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The most shocking thing about it wasn’t finding out that Fili and Kili were apparently…involved with each other. Bilbo had always seen them as an overly affection pair of brothers and no one in the company had ever treated it as unusual.

Nor was it that surprising to learn that Fili was female. Bilbo knew there were dwarf women in the world, and Gandalf had even mentioned once that all dwarves wore men’s clothing and used masculine forms of address while travelling.

But hearing Kili growl about how he would give Fili children…well, that was a bit much.

Bilbo hadn’t meant to walk in on them, but what were they expecting when they decided to do…that…on a kitchen counter? Indeed, Bilbo’s first thought was that wasn’t very sanitary before his brain caught up to him.

Fili and Kili were brothers, even if one of them was female in body. And they were…

No. Just…no.

Bilbo beat a hasty retreat to go back to the rest of the company. Fili and Kili did not seem to notice.

When he returned to the area where the others had gathered, they must have noticed his pale face.

“Bilbo?” Balin asked kindly. “Is something the matter?”

Bilbo hesitated, casting a glance at Thorin before he said, “Um…just…” He struggled to find the words. “I saw Fili and Kili in the kitchen and…and it doesn’t seem decent, even if one of them is technically female…I mean…”

Dwalin rolled his eyes. “Are they still in their honeymoon phase?” he asked. “It’s been over a year! You’d think the novelty would have worn off by now!”

“Ah, but you know how it is,” Ori said. “He’s Fili’s first one and they haven’t been able to do anything since we left.” He threw a smirk at Nori and Dori. “And if they’re taking advantage of a comfortable house, maybe I should, too.”

Bilbo’s mouth fell open as Nori grinned. “Wouldn’t say no to that,” he said, throwing and arm over Ori’s shoulder and pulling him into a deep kiss. Ori accepted it willingly and then turned to Dori and kissed him the same way.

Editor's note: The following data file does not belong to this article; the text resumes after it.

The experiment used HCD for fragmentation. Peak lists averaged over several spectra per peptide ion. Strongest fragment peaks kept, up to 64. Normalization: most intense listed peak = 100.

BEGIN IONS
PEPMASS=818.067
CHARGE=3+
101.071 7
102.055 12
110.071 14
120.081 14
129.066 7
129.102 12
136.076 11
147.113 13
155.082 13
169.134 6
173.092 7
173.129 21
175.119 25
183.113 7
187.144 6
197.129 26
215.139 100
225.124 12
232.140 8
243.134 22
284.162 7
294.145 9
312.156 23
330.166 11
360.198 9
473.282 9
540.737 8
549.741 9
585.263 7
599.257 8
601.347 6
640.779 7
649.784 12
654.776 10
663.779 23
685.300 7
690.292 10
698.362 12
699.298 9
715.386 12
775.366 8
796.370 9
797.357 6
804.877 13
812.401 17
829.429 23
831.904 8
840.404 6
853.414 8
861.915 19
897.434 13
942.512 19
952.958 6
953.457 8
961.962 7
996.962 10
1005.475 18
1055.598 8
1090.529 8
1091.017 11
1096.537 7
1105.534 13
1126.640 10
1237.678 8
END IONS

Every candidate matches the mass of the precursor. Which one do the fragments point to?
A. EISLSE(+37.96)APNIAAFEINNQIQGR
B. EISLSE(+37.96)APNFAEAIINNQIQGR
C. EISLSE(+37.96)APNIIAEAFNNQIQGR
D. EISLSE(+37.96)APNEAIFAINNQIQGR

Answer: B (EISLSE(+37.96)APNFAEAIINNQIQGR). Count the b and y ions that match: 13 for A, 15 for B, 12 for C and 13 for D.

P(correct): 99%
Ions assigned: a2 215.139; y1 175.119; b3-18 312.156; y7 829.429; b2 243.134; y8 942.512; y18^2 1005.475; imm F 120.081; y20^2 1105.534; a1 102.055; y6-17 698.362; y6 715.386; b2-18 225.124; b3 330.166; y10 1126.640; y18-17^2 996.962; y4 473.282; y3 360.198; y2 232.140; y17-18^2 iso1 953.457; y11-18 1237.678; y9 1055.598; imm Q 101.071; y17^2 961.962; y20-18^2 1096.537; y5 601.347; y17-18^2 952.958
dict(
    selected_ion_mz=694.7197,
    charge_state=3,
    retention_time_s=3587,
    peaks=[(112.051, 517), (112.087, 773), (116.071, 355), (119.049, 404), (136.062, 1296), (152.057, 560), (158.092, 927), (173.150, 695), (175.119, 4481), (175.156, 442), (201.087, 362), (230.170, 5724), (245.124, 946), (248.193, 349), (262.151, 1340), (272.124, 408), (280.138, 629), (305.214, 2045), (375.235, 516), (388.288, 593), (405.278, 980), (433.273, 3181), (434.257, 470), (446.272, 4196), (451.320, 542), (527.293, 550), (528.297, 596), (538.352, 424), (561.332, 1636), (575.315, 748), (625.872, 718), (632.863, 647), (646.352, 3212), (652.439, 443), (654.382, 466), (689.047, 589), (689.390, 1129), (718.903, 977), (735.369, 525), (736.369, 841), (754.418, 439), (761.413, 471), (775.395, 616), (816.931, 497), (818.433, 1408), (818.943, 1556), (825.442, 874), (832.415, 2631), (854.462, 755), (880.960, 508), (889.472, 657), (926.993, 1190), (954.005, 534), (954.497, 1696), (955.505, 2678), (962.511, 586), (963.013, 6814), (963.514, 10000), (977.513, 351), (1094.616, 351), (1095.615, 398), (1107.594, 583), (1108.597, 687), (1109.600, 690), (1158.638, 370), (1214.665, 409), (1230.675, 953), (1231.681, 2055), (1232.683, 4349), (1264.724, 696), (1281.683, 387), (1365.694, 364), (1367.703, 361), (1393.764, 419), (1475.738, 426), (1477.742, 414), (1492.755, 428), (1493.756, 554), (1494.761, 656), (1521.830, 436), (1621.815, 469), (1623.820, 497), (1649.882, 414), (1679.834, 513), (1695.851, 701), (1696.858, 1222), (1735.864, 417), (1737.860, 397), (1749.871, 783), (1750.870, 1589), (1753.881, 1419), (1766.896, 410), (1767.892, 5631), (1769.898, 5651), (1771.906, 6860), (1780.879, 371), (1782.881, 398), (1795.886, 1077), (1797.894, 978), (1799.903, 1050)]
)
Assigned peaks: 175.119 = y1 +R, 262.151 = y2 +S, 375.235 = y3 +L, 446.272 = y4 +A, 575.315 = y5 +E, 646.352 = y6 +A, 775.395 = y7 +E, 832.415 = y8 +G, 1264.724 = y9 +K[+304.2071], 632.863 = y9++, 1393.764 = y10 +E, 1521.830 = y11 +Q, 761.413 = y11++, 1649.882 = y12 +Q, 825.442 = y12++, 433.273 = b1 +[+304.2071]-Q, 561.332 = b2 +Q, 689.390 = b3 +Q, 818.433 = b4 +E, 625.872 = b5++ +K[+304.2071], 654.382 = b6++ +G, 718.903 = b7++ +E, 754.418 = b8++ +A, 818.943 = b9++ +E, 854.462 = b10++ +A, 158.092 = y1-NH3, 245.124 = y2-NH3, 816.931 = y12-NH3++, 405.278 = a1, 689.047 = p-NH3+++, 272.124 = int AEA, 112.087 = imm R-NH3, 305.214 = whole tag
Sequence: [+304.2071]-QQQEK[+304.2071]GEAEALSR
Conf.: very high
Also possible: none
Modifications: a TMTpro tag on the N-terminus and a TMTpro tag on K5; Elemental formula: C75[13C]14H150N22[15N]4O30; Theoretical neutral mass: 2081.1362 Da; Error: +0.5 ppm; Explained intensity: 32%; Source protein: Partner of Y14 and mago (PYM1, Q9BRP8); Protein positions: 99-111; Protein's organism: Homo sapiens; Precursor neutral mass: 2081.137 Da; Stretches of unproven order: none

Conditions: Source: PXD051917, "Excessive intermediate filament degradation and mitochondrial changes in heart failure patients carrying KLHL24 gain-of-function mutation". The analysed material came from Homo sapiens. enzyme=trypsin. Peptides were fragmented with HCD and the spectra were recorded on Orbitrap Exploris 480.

“Not here,” Dwalin muttered. “We don’t all need to see it.”

Balin chuckled and patted his hand. “Now, now, dear, don’t be harsh on them. I recall you were just as bad when we first started.”

Dwalin’s eyes softened. “Who could blame me?” he asked, his voice suddenly soft. “I’d landed the smartest, handsomest dwarf who ever lived.”

“I beg to differ,” Bombur said, curling into Bofur’s side and pecking him on the cheek. “You’d be hard-pressed to match mine, Dwalin.”

Bilbo stared at them all, aghast. “But…” He flushed as all eyes turned to him. “But I thought you were all brothers!”

There was a moment of silence before the dwarves all started laughing. “Oh, yes,” Balin said. “That.” He glanced at Thorin, who nodded. “I think you’ve earned the right to know our little secret, Master Burglar,” Balin continued. “You see, many centuries ago when dwarves and men and elves were just starting to interact with each other, they all had to start translating their own languages into the Common tongue, so they could communicate.”

Bilbo blinked. “Um…what’s that have to do with…?”

“Khuzdul is a very difficult language to translate,” Balin continued as though he had not been interrupted. “Especially since it’s kept so secret. The dwarves would not allow the scholars of elves and men to learn it, so they had to do all the translating themselves. There were quite a lot of mistakes, but one of the most glaring was when the word ‘wife’ somehow got mixed up with the word ‘brother’…and by the time the dwarves had realized their mistake, well, they had gotten too used to the words to bother changing it. So whenever we travel, our wives are introduced as our brothers, partly due to this mistake, but also because it’s safer for the tall folk to assume all dwarves are male.”

Bilbo took a moment to process all that. “So…you’re all actually married to one another?”

“Nearly two hundred years for us,” Balin said, smiling at Dwalin affectionately. “And a better wife I couldn’t have dreamed of.”

Dwalin grunted. “Stop your sweet-talking before we embarrass everyone else,” he muttered.

“And…” Bilbo looked to Nori, Ori and Dori, who were all getting rather cuddly. “You three are…?”

“Well, only one in three dwarves is born a woman,” Ori explained. “And not all of them marry, which means there are a lot of extra men about. It’s not unheard of for us to take two or three husbands to keep the birthrate up. Besides,” he added with a wicked grin. “I get the best of both worlds with these two.”

“So did you all just happen to have rhyming names?” Bilbo asked.

“Marriage convention,” Gloin said. “We change our names to match our wife’s.”

“So is Oin your wife, or are you his?” Bilbo asked.

“Neither,” Gloin said. “Remember Ori said that women take more than one husband? Our wife is back in Erid Luin with our son.”

“And…would those of you who are female prefer me to use feminine forms of address?” Bilbo asked, feeling very wrong-footed now.

Bombur shrugged. “If you like,” he said. “Though really, most of us prefer to stick to the masculine. Much safer that way.”

“Right,” Bilbo muttered. “Well, um…glad we cleared that up.” He glanced at Thorin. “Though I would appreciate it if you asked your nephews not to do it on the counter where we prepare food.”

Thorin sighed and got up. “I suppose I’d better,” he said. “Though Fili isn’t actually my nephew.”

“No, your niece,” Bilbo agreed.

“No,” Thorin said. “My daughter.” He raised his eyebrows. “Just because some prefer the word ‘sister’ in conversation doesn’t mean we got the translations right.”